Policy Alternatives (CCPA) indicates how spending as a percentage
of the socialized economy has fluctuated since 1931. Of note is
the large jump during WWII and the gradual decrease in the per
cent with the onset of the anti-social offensive in the
Please note that all quotations are from the CCPA
Alternative Federal Budget for 2017, which can be found here.
"Federal expenditures as a share of the economy are
all-time lows, as shown in Figure 3. Under the federal
government's plan they will hit a new record low of 14 per cent
by 2019. To put that number in perspective, by the time Canadians
go to the polls again government spending will be lower than at
any time since 1939, despite federal responsibilities -- for old
age security and universal health care, to name just two examples
-- being much larger than they were then. One of the reasons the
federal government has had a limited impact on economic and job
growth is that it is simply too small, by historical standards,
for the task."
That being said, the federal budget plays a large role
the ruling elite who control the economy and politics of the
country. The budget represents the pooling of new value workers
produce to sustain the state, which is the main bulwark to
maintain class privilege and the current relations of production
where workers sell their capacity to work to those who own and
control the socialized forces of production. The social class in
control of the forces of production and state controls the
added-value available for distribution and investment. The
current state blocks the working class from bringing into being a
new pro-social direction for the economy and democratic renewal
of the political system.
The federal budget has its main preoccupations,
in the following four broad categories (these categories often
1. Security of the state and the current relations
production through police powers: military, political police
and spies, domestic police, judicial system, prisons etc. The
budget provides the military alone with $19.3 billion for annual
expenditures and a non-budgeted $40 billion for near-term
procurement mainly for U.S.-made fighter jets and Canadian-produced
2. Government and bureaucracy and what is often
to as civil
society. This includes funding for Parliament, the cartel political
departments, the functioning of labour and commercial law etc., and a
vast array of
3. State money directly provided to private corporate
interests in pay-the-rich schemes. In the 2016 budget the
buzz word for these schemes was "infrastructure," while in this
budget the repeated theme is "innovation." "Innovation" or a
derivative word appears over 350 times in the 2017 budget. The
means and agencies to pay the rich are extensive at all levels of
4. Social programs and public services. These
several purposes: to reproduce the working class and its capacity
to work, to provide private and state enterprises in the
socialized economy with the services necessary to operate, and to
provide and reinforce the ideological and cultural dominance of
the financial oligarchy throughout society.
The working class can influence category 4 through
struggle to force the state to increase investments in social
programs and public services that benefit the working people and
improve their living and working conditions.
The working class is charged with the responsibility to
introduce its own ideology and politics into society through its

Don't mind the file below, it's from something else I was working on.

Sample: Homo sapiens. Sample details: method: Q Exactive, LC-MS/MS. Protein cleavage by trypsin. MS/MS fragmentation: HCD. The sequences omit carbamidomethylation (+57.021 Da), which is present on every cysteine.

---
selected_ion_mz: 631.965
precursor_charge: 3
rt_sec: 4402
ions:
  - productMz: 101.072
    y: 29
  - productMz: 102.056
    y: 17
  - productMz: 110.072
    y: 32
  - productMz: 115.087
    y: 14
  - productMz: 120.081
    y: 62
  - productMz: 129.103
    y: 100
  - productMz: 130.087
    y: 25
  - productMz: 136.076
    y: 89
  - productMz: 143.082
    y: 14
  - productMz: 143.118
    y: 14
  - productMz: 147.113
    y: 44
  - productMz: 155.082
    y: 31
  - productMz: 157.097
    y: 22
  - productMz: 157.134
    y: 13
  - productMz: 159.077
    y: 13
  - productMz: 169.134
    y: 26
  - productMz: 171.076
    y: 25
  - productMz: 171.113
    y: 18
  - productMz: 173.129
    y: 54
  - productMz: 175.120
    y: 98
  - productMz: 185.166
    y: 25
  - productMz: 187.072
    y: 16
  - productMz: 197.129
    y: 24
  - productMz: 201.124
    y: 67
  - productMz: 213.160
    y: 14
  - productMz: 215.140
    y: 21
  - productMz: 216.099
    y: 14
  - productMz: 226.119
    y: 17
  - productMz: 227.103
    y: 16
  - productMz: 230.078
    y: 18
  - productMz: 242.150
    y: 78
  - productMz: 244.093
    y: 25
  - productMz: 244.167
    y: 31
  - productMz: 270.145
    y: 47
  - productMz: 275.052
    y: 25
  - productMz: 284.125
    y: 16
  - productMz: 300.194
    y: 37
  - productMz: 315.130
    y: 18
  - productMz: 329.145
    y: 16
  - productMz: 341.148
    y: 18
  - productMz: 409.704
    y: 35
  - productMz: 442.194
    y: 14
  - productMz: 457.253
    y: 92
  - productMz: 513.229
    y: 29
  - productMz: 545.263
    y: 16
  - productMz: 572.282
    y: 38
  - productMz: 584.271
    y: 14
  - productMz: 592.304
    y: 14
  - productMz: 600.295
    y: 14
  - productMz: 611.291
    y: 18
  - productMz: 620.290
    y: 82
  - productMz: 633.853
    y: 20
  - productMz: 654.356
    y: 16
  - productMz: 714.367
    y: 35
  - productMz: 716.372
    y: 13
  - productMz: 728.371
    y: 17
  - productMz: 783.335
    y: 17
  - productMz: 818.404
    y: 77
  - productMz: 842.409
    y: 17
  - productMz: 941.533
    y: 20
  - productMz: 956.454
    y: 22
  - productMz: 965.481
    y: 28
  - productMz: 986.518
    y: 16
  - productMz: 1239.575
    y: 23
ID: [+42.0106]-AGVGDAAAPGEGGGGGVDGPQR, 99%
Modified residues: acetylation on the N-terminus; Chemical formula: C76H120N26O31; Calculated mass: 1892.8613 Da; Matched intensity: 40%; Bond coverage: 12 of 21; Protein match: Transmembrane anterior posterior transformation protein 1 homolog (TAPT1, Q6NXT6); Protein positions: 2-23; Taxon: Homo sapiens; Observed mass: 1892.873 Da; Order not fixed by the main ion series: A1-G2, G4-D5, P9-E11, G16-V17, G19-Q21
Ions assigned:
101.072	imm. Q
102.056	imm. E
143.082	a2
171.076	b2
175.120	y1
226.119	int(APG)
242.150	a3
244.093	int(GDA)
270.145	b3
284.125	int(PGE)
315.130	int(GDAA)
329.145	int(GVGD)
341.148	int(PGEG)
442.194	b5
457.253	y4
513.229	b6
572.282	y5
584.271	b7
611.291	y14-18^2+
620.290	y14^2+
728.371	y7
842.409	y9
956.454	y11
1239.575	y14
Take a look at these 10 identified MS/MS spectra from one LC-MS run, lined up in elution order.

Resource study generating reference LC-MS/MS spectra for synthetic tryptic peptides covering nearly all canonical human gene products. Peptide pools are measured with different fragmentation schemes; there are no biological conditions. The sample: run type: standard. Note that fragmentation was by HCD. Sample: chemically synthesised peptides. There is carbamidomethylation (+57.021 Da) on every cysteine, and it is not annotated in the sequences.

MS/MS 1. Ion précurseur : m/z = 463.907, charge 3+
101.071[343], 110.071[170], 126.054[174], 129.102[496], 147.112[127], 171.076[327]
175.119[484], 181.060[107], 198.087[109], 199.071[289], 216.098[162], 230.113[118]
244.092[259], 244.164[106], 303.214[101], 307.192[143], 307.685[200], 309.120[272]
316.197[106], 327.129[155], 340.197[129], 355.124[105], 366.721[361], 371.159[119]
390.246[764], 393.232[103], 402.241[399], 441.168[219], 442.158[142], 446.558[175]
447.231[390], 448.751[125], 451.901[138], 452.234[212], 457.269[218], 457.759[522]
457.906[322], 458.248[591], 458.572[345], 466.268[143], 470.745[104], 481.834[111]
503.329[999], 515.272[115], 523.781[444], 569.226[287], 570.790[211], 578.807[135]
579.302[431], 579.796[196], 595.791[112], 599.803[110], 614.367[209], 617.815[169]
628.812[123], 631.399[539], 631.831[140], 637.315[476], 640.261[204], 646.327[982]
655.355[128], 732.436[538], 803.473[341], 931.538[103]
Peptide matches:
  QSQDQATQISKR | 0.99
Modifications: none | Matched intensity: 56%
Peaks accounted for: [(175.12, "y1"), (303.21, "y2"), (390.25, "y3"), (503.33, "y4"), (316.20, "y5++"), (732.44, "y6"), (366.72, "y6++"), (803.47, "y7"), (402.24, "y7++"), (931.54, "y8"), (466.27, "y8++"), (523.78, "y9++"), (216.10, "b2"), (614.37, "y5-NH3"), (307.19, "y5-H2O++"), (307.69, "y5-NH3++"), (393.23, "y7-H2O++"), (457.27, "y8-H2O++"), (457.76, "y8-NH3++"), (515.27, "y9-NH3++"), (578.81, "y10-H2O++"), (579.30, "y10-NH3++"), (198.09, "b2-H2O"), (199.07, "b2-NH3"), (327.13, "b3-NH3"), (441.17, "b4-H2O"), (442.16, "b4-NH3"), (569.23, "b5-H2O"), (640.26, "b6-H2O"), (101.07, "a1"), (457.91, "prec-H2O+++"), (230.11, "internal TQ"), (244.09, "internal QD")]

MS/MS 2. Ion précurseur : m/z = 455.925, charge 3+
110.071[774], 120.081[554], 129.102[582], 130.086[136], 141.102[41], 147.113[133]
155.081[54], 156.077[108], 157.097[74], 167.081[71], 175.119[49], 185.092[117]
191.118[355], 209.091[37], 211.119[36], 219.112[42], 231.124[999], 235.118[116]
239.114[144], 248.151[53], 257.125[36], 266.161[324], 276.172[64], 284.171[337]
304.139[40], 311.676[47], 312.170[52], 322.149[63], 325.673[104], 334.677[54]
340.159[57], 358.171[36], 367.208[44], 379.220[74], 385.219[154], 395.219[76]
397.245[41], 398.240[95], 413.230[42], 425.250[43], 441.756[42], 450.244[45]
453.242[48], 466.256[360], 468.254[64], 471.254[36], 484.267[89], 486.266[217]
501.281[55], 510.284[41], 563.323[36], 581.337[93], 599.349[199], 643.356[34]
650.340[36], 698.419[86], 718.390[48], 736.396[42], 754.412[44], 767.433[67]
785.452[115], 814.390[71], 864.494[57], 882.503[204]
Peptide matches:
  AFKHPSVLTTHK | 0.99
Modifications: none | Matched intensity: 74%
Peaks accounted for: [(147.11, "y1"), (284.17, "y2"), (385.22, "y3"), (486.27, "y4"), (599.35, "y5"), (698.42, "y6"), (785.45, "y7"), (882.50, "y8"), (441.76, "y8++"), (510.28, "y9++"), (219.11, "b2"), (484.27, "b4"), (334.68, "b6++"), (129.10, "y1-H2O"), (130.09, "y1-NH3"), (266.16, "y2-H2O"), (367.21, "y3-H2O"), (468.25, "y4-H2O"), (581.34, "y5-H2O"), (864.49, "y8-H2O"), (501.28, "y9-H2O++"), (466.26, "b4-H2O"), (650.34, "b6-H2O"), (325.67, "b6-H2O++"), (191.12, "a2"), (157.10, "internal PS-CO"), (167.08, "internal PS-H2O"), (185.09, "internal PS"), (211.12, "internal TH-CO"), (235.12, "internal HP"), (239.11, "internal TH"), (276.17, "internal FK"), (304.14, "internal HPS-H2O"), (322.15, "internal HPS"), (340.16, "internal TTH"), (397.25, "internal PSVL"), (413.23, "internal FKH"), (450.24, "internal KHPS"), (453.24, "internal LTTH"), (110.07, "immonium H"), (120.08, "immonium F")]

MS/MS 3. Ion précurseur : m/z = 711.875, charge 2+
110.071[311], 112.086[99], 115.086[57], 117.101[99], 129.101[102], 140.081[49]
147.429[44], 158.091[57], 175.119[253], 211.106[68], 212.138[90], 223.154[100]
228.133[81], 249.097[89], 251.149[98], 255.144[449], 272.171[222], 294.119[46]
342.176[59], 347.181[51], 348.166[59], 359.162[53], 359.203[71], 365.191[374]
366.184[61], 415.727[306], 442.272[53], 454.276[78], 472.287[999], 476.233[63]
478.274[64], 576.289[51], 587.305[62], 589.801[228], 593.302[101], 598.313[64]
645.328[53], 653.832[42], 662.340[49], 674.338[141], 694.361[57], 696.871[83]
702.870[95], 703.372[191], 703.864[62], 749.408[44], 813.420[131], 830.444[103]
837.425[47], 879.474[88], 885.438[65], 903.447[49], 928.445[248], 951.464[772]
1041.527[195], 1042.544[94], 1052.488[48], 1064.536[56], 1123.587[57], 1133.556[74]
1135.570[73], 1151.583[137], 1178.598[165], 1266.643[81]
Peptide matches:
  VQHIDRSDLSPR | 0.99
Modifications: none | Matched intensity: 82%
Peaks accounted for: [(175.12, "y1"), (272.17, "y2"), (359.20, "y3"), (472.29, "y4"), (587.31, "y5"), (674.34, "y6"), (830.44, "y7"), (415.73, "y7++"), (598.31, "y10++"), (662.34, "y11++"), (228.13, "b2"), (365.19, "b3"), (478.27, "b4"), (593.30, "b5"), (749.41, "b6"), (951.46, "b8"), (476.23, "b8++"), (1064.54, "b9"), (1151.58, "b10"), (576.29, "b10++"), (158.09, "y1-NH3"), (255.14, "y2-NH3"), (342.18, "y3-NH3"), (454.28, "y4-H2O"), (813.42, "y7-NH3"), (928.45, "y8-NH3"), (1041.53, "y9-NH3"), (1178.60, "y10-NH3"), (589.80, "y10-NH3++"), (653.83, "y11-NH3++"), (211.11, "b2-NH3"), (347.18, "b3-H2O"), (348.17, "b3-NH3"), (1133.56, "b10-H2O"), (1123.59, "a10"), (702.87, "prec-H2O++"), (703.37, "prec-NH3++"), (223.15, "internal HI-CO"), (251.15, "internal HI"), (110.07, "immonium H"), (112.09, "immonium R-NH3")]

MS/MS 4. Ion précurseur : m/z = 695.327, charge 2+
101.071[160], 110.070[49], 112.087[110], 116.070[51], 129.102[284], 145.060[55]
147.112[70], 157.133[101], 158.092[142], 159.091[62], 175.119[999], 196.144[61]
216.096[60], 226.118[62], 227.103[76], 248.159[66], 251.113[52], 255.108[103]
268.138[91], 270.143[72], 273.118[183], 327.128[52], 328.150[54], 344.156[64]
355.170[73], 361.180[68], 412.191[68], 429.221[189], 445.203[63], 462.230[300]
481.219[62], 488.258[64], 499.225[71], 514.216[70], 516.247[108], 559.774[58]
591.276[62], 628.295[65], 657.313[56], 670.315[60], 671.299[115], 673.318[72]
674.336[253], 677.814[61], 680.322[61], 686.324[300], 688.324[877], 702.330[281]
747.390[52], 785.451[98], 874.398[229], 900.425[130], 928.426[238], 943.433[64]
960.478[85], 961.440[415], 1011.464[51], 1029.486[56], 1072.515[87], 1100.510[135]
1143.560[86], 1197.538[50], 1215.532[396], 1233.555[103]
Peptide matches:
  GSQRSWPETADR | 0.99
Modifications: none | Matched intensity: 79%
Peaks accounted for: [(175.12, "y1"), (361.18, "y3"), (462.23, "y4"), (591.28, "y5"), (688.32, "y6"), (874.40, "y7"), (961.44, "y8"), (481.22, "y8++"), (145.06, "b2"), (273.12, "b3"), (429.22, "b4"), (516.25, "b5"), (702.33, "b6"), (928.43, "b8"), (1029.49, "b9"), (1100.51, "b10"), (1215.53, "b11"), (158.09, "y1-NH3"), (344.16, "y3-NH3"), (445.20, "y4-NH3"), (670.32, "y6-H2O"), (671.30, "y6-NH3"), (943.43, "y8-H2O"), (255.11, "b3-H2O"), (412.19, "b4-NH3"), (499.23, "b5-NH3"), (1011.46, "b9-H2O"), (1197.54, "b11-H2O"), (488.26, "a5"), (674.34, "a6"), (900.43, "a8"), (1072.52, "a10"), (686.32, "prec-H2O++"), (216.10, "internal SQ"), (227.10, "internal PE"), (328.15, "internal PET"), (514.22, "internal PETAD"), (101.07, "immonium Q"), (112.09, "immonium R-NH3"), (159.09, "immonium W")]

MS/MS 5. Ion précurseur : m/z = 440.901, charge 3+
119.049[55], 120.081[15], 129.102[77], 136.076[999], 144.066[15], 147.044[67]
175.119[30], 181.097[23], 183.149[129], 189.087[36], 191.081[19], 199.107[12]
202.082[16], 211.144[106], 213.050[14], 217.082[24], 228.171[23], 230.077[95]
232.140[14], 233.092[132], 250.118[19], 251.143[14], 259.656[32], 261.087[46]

own institutions that it builds and maintains independently of
the ruling elite and state.
The working class through the state's social programs
public services can increase its claim on the new value workers
produce called social reproduced-value. This combines with
individual reproduced-value, which includes wages and benefits
while working, to enhance workers' overall claim on the new value
Reproduced-value exists in a constant battle with
claimed by those who own and control the socialized economy. This
class struggle is over the new value workers produce. New value
is divided into the claim of the working class, the
reproduced-value, which reproduces workers and maintains their
living conditions throughout life, and the claim of those who own
and control the socialized economy, the added-value, which
becomes equity and interest profit, and claims of the state,
mainly through taxation, to maintain the unproductive
institutions of the state such as the police powers, government,
and much of the state bureaucracy.
The ruling elite need a
constant oversupply of an educated
and healthy working class for its labour market. The working
class sells its capacity to work to those who own and control the
socialized economy in exchange for the reproduced-value within
the new value workers produce. The working class expects the
exchange for reproduced-value to last a lifetime from birth to
passing away including any periods of unemployment for whatever
reason. The exchange must include guarantees of standard living
and working conditions throughout workers' lives if equilibrium
is to exist in the relations of production.
The state-organized anti-social offensive of the
and financial oligarchy to drive down reproduced-value and
increase added-value has disrupted equilibrium in social class
relations of production. This presents a challenge for the
working class to defend itself in the present and prepare itself
subjectively for a radical transformation of the social class
relations of production with a new direction for the economy and
democratic renewal of politics to defend the rights of all and
the general interests of society.
For a radical change in relations of production to
working class must unite and organize its forces to deprive the
financial oligarchy of its power to deprive the working class of
its right to defend itself, and its right to bring the relations